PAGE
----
Mr Bean

“There is no such thing as society: There are individual men and women, and there are families.”Margaret Thatcher, 1987.

Historians are divided on the impacts of Thatcherism and what sort of Britons it produced.

On one side are those who view Thatcher’s Homo Economicus Britannia as a positive creation: a creature who thrived in the open market, success assured with the right mix of entrepreneurial savvy and raw hard work.

On the other side are those who say that Thatcher’s Britain produced a generation of sociopaths: unable to relate to their fellow human beings, cruel and single-minded, whose pursuit of their own self-interest could easily lead to calamity.

Mr Bean was a solitary man of few words. With an almost alien inability to relate to other humans, he instead found friendship in a brown Teddy bear.

Neither a successful High Street banker nor a hardened coal miner, as Thatcher’s labour market reforms kicked into gear, Bean moved between a series of low-paid jobs in London’s services sector.

But this didn’t bother Bean, who seemed resigned simply to drift through life. Realising his inability to influence the bigger picture, he instead focused his attention on solving the little things in life: purchasing the right toothbrush through trial and error, or changing into one’s swimming trunks without taking one’s trousers off.

On his meagre income, Bean made do – stealing Christmas trees helped. He even managed the occasional holiday.

So when people around him complained about the increasingly fractious nature of British social relations thanks to the Tories, he couldn’t understand what they were complaining about; what did it matter that wages were not keeping up with inflation when your only major expense was petrol for your Mini Cooper? Why would you care if family benefits were inadequate when your closest companion was a stuffed toy?

In ’92, largely just to spite the whingers around him, Bean resolved to vote to bring John Major back for another term. However, he never made it to the polling booth, distracted on election day by the task of running a blue, three-wheeled Reliant Regal off the road.

After meeting Queen Elizabeth, Bean became a staunch monarchist. Unlike many people, he never supported Charles’s marriage to Diana and stood by the Queen’s seemingly cold reaction to Diana’s death. When Tony Blair began posturing around the passing of the “people’s princess”, Bean was appalled, and strengthened his resolve never to vote Labour.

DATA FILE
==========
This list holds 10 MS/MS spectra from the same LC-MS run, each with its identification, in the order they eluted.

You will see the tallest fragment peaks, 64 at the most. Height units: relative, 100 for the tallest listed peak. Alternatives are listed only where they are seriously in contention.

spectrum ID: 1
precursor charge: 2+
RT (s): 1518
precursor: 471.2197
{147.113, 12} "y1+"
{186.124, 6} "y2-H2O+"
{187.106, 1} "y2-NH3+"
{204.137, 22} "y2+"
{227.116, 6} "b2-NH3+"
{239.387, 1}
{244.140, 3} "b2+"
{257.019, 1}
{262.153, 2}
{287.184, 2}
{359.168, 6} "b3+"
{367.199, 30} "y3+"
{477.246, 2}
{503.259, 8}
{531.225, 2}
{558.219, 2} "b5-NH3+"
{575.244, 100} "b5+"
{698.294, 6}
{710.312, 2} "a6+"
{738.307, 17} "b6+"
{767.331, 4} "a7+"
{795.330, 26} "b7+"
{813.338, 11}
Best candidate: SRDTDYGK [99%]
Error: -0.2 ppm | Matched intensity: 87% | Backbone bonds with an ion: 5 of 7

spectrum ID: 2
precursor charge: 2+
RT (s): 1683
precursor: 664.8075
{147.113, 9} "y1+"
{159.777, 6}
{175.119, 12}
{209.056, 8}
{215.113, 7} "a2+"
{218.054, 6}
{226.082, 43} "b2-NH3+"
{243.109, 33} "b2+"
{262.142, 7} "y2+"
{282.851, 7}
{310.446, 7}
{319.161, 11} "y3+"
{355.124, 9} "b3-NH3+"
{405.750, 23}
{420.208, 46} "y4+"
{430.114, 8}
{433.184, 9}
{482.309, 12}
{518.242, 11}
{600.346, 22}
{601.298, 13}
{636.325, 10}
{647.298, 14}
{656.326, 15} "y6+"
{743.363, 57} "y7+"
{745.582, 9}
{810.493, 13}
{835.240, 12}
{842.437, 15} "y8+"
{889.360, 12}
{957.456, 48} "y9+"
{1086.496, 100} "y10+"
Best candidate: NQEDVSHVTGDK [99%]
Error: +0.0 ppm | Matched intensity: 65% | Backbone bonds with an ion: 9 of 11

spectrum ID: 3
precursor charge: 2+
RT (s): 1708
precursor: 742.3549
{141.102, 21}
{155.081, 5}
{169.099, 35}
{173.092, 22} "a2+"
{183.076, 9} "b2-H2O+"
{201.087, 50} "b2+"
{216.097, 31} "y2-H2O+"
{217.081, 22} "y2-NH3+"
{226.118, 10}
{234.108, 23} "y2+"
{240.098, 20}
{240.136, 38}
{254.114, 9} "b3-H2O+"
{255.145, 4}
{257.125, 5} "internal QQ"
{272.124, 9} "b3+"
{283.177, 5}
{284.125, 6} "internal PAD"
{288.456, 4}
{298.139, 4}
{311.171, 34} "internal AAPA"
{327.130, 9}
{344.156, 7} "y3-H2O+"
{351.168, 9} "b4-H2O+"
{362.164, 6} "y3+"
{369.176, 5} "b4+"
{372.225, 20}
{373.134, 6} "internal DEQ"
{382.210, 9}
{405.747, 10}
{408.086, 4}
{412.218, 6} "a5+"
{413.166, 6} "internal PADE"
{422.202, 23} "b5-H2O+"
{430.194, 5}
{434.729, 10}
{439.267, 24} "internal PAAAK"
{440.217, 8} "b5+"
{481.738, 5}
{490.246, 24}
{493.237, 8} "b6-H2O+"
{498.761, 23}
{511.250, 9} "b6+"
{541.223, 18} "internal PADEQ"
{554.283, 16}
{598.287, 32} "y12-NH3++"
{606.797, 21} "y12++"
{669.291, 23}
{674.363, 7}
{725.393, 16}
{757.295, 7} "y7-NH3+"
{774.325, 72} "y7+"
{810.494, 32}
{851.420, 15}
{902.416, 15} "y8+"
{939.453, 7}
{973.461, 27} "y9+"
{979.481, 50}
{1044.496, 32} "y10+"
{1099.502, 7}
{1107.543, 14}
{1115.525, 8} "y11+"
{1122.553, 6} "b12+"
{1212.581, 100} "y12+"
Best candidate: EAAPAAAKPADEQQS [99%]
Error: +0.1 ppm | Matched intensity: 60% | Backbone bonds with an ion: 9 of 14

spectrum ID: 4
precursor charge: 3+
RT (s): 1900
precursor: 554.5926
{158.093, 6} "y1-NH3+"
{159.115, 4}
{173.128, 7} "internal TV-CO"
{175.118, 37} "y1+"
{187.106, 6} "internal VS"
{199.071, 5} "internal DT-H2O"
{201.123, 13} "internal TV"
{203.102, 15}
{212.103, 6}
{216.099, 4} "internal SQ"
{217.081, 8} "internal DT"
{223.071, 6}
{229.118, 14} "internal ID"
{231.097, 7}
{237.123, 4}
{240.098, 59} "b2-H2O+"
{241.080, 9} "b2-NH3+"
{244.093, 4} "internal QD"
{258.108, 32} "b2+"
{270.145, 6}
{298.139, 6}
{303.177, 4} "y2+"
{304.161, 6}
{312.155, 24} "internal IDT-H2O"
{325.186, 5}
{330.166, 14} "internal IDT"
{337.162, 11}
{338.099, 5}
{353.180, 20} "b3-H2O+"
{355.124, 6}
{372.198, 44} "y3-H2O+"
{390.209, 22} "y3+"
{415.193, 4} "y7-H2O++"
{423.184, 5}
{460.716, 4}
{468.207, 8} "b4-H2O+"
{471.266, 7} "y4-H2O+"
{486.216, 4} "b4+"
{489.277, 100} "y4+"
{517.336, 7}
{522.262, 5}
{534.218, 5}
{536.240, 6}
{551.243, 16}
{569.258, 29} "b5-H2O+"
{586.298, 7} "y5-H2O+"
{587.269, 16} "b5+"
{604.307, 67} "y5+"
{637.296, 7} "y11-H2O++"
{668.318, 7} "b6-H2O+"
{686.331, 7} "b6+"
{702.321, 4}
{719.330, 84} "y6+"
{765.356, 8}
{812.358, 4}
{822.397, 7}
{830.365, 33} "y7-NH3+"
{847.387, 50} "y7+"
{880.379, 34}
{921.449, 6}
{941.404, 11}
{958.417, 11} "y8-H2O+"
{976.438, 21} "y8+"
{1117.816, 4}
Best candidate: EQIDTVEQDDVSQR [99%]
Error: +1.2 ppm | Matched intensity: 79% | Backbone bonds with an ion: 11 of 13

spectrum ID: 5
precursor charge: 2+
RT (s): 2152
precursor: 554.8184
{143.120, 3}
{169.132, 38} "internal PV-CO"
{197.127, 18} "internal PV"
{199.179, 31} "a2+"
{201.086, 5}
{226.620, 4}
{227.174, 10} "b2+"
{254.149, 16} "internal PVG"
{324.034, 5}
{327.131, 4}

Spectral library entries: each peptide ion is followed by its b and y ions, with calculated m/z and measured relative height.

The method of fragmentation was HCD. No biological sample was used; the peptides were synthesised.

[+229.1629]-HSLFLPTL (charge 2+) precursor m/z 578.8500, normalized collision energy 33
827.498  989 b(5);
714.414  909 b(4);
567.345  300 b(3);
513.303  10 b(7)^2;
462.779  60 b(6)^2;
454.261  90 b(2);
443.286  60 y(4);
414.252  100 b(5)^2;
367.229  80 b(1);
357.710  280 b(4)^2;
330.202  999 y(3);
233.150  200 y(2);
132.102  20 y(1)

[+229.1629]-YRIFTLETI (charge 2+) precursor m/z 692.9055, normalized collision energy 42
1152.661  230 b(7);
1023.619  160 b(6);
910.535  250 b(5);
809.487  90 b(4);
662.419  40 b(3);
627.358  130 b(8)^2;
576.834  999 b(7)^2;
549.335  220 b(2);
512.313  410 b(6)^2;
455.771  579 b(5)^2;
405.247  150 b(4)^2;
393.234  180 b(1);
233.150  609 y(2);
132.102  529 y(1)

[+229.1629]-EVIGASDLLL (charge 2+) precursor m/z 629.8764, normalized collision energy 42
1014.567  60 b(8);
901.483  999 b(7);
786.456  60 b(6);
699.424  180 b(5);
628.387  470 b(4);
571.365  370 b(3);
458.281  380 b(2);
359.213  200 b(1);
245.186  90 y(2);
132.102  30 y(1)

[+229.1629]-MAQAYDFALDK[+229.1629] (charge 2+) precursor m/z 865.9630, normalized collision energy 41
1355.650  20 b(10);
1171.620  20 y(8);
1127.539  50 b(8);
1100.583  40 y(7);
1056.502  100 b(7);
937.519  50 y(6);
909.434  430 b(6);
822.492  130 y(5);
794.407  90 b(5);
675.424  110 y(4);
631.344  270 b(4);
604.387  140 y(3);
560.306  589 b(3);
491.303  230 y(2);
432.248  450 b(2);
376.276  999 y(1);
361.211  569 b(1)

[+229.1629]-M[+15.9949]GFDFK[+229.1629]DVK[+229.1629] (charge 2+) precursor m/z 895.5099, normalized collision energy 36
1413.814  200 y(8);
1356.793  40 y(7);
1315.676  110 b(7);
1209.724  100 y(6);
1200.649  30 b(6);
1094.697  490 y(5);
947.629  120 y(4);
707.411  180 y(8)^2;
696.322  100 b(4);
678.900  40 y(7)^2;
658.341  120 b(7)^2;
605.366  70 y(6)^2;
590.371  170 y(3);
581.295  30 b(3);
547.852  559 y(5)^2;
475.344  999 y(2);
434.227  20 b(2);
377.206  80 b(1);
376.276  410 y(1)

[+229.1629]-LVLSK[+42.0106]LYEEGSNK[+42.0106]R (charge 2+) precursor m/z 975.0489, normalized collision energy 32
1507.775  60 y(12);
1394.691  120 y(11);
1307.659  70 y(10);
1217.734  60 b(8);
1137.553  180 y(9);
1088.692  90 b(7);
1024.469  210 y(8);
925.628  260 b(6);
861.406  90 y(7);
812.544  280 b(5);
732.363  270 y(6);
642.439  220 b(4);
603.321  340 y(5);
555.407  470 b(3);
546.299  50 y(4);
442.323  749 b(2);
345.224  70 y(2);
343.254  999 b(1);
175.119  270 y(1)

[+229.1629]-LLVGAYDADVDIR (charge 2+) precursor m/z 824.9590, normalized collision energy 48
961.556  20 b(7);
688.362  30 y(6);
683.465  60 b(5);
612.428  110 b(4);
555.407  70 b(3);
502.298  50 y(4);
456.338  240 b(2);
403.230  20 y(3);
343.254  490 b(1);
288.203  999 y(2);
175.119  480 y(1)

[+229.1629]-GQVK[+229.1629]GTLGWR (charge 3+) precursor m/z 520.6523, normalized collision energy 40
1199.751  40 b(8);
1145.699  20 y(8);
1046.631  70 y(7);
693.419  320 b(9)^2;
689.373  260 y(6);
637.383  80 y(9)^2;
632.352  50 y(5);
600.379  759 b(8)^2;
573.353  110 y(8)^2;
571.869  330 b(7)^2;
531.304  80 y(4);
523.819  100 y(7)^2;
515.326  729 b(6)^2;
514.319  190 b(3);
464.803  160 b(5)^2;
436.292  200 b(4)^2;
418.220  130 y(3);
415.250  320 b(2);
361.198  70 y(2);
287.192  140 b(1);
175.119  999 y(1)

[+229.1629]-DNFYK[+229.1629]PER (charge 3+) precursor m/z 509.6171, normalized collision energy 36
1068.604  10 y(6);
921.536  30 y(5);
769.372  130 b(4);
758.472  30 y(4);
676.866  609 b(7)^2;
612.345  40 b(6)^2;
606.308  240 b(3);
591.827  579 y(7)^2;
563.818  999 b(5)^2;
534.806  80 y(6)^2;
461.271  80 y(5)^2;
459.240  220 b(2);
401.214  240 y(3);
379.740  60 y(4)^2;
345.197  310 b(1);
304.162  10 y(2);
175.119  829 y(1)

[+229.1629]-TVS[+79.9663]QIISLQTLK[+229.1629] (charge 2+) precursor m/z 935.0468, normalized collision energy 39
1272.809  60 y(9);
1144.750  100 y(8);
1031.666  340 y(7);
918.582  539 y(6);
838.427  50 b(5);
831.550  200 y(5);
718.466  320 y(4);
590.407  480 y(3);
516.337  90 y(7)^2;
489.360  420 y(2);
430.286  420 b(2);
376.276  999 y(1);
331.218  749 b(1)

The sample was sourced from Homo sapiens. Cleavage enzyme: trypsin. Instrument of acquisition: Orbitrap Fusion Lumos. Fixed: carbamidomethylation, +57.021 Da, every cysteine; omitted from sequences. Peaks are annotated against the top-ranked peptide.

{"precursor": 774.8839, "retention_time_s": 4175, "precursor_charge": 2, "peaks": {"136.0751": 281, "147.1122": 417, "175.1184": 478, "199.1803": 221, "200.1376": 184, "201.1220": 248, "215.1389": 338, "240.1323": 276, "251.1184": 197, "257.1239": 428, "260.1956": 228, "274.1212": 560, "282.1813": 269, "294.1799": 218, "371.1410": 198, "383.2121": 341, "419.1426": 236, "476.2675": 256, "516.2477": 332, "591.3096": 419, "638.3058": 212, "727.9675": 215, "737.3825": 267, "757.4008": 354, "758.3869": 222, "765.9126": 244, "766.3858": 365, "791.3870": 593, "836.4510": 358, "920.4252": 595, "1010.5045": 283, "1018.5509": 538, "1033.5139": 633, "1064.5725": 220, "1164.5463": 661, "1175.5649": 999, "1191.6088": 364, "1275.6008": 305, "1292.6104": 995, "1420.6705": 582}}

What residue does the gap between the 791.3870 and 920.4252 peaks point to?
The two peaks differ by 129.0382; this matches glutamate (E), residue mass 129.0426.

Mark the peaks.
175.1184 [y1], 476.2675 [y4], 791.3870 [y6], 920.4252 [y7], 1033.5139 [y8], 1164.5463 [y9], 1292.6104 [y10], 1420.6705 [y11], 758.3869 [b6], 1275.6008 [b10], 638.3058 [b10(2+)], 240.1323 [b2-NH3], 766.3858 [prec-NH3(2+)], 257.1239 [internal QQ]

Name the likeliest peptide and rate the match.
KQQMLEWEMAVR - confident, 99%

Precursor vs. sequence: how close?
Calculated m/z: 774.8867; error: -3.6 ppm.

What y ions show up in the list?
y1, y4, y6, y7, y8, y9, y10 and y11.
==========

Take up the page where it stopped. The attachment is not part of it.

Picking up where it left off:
Today, perhaps for the first time in his life, Bean shares something in common with his fellow countrymen: a sense of confusion as to what David Cameron’s “Big Society” actually entails and what role he, a tweed-wearing man of thrift, who has never participated successfully in any society (let alone a “Big” one), is supposed to play.

Mr Bean

Willie Tanner

Willie Tanner was a good man.

Who, after all, would take in an alien with a penchant for cats, no questions asked?

He was the product of a thriving, open, optimistic America. He was a man who could always see the good in people.

A social worker in the 1980s, Tanner had been on the frontline as America’s working poor grew and Reaganomics unleashed waves of deindustrialisation.

Despite his dislike of Reagan and the 1980s culture of excess, Tanner was no bleeding heart.  While he saw more and more people struggling, in some part of him, he could see a logic in what was happening to his country.

While Willie had always been on the left of the Democratic Party  – he’d campaigned for McGovern, supported Kennedy’s challenge to Carter in 1980, and was an early supporter of Jesse Jackson in 1984 and 1988 – he was still pragmatic. He’d lived long enough to see times change, and he thought they would once a Democrat took the White House.

Yet, when the US Military’s abducted ALF and Willie’s best friend was never heard of again, Tanner was hit by a jolt. He came to see the 1980s not as an exception before another American rebirth, but as a newly entrenched norm.

For Tanner, the US Government’s treatment of ALF seemed to foreshadow a much wider attack on outsiders throughout the 1990s and into the new century.

As a social worker, he’d worked with the downtrodden all his life.  He’d seen how hard it was for migrants to make it in Reagan’s America. But when the false promise of Bill Clinton (who Tanner did vote for) proved to be exactly that, and Clinton signed into law Gingrich’s Welfare to Work legislation in the 1990s, Tanner broke with official politics in the United States and never looked back.